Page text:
Procera is an exciting gin producer based in Nairobi. The first craft distillery in Kenya was founded in 2019 by Australian financier Guy Brennan.
Procera is named after juniperus procera, the only juniper species indigenous to the southern hemisphere. Also known as African juniper, the berries are grown at high altitude (1,638 metres above sea level) in the Kijabe Forest under the relentless African sun. Whereas most gins are typically produced from common juniper (juniper communis), Procera Blue Dot was the first to be made from its namesake.
The team at Procera harvest the berries at the end of the short, mid-year rains, 70km from the distillery. To prevent fermentation, the juniperus procera is air-dried for one week before being flash frozen.
Master Distiller Roger Jorgensen – who is widely considered an African craft distilling pioneer – uses a self-taught technique to produce Blue Dot, the first gin made by Procera. Designed to be served in a Martini and a favourite among London’s elite cocktail bars (such as the Connaught Bar and Dukes), Blue Dot contains nine other botanicals sourced from across Africa. These include pixie orange and Swahili lime from Kenya, Somalian acacia honey, cardamom and mace from Zanzibar, Madagascan pink peppercorn, Moroccan coriander and orris root, and Selim pepper from the Ivory Coast. The local botanicals are all distilled in Jorgensen’s 230-litre Müller pot still.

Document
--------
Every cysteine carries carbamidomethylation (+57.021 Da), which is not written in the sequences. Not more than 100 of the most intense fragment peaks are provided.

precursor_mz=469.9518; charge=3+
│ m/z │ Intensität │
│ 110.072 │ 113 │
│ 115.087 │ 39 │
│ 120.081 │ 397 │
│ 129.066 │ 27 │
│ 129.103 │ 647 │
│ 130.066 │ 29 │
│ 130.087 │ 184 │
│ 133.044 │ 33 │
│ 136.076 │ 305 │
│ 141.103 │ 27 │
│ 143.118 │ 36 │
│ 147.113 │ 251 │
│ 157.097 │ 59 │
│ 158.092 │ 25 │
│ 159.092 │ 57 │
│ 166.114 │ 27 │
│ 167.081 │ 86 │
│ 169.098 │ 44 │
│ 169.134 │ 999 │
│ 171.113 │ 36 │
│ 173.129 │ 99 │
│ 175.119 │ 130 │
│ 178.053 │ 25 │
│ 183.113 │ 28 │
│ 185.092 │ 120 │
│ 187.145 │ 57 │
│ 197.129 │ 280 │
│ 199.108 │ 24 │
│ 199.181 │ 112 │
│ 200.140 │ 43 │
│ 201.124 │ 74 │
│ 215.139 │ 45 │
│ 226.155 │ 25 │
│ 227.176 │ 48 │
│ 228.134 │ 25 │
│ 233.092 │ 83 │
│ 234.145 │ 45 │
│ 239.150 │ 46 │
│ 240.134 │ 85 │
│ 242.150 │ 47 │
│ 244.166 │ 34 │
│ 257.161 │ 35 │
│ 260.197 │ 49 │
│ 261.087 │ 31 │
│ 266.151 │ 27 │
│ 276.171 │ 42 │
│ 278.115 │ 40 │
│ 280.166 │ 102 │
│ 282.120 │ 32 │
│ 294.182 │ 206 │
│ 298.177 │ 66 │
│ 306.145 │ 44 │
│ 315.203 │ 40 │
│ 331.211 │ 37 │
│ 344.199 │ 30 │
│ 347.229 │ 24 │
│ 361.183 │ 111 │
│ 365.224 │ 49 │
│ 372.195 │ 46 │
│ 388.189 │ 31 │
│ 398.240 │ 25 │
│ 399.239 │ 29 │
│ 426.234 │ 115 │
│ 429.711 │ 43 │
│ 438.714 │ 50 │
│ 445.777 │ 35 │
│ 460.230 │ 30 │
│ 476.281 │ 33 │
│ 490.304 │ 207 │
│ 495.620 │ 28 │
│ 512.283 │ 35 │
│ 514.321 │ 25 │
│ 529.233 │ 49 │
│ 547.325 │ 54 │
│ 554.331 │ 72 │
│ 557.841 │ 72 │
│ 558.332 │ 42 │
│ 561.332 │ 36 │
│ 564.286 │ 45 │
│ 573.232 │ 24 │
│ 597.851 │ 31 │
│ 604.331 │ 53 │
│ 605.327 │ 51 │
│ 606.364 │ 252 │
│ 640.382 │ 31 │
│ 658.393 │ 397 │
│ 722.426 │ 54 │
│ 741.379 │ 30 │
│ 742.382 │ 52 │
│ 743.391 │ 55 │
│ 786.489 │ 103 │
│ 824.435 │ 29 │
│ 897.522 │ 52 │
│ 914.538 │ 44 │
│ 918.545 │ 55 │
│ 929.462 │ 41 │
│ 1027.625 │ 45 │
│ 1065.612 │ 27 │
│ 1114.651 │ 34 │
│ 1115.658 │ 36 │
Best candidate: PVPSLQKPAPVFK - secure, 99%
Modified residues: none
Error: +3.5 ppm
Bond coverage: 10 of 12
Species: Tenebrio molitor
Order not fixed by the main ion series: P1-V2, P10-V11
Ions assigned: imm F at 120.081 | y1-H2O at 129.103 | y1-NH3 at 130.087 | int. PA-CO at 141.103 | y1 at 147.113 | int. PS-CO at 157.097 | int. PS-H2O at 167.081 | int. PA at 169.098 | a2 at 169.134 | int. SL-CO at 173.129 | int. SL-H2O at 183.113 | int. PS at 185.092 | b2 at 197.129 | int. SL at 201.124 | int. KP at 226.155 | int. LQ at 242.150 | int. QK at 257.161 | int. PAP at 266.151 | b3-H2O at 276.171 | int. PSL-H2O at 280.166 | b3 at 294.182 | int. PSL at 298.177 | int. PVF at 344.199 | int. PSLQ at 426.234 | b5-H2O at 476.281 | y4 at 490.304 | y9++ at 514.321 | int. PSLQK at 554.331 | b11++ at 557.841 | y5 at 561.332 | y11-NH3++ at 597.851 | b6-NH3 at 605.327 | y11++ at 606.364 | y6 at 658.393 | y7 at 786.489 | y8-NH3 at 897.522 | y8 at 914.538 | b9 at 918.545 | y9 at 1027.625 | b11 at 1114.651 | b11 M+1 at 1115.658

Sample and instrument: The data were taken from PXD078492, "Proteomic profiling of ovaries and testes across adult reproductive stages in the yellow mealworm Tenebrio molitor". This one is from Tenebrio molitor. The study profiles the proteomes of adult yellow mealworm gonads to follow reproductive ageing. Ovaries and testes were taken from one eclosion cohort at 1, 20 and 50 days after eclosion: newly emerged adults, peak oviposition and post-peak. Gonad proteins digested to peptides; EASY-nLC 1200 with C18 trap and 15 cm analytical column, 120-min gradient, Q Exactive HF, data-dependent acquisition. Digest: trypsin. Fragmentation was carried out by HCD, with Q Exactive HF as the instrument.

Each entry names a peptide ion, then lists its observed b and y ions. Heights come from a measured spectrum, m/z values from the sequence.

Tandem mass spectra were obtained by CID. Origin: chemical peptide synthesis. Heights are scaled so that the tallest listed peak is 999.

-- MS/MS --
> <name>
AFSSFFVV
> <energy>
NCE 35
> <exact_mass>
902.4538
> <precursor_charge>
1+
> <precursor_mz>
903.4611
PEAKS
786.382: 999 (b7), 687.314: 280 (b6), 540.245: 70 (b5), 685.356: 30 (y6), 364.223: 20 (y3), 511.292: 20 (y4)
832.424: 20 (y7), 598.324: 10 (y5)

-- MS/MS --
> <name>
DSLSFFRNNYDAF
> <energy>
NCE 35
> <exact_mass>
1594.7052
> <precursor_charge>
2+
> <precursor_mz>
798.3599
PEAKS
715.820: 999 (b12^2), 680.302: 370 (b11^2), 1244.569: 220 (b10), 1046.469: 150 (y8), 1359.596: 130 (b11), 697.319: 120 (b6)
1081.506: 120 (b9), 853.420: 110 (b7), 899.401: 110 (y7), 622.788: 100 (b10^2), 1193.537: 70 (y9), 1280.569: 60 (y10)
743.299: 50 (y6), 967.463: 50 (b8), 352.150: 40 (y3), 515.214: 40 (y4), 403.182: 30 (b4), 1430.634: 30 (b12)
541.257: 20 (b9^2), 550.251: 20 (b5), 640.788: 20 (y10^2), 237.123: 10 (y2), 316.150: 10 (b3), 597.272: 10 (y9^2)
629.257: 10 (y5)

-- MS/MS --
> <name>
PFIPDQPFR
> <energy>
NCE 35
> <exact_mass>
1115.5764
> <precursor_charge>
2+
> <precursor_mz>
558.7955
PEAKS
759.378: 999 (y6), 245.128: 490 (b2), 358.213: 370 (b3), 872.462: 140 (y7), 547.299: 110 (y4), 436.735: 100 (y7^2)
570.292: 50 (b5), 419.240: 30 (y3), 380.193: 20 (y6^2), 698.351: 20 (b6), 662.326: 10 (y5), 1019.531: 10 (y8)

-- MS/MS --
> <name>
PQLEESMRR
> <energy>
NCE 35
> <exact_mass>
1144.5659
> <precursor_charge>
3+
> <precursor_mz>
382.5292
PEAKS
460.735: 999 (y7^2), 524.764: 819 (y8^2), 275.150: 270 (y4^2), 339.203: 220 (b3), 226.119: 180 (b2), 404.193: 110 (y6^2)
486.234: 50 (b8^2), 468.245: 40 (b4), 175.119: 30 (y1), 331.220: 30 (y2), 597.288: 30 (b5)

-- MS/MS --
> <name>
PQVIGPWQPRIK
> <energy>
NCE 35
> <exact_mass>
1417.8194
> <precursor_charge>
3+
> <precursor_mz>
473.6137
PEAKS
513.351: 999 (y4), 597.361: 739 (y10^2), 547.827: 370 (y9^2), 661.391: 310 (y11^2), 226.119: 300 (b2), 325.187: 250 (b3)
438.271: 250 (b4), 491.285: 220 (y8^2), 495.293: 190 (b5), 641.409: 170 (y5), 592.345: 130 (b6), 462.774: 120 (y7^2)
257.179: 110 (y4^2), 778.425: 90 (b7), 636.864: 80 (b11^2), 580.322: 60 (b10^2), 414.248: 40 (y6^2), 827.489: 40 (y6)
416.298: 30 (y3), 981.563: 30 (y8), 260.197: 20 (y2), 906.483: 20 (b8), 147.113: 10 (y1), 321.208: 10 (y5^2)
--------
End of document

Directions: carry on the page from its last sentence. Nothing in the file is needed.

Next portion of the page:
Procera produces two other gins. Red Dot – a limited vintage release of numbered, hand-engraved bottles – has a heavier botanical profile and is designed for Negroni, Red Snapper and Martinez cocktails. Oyster shell, locust bean, seaweed, tea, mace, myrrh, honey, orange, lemon and coriander join five African peppers (selim, black, elephant, alligator and ashanti) in the botanical make-up.
The top offering, Green (New) Dot, is a far more stripped back gin. The “one-tree expression” is made from juniper berries, juniper bark and juniper foliage.
Conservation is an important part of the Procera philosophy. The company partners with local organisations to safeguard the surrounding landscape. The team is also hoping their pioneering work will result in a designated “African Dry Gin” category. This would mean only gins distilled in Africa, using African juniper and botanicals could be named as such.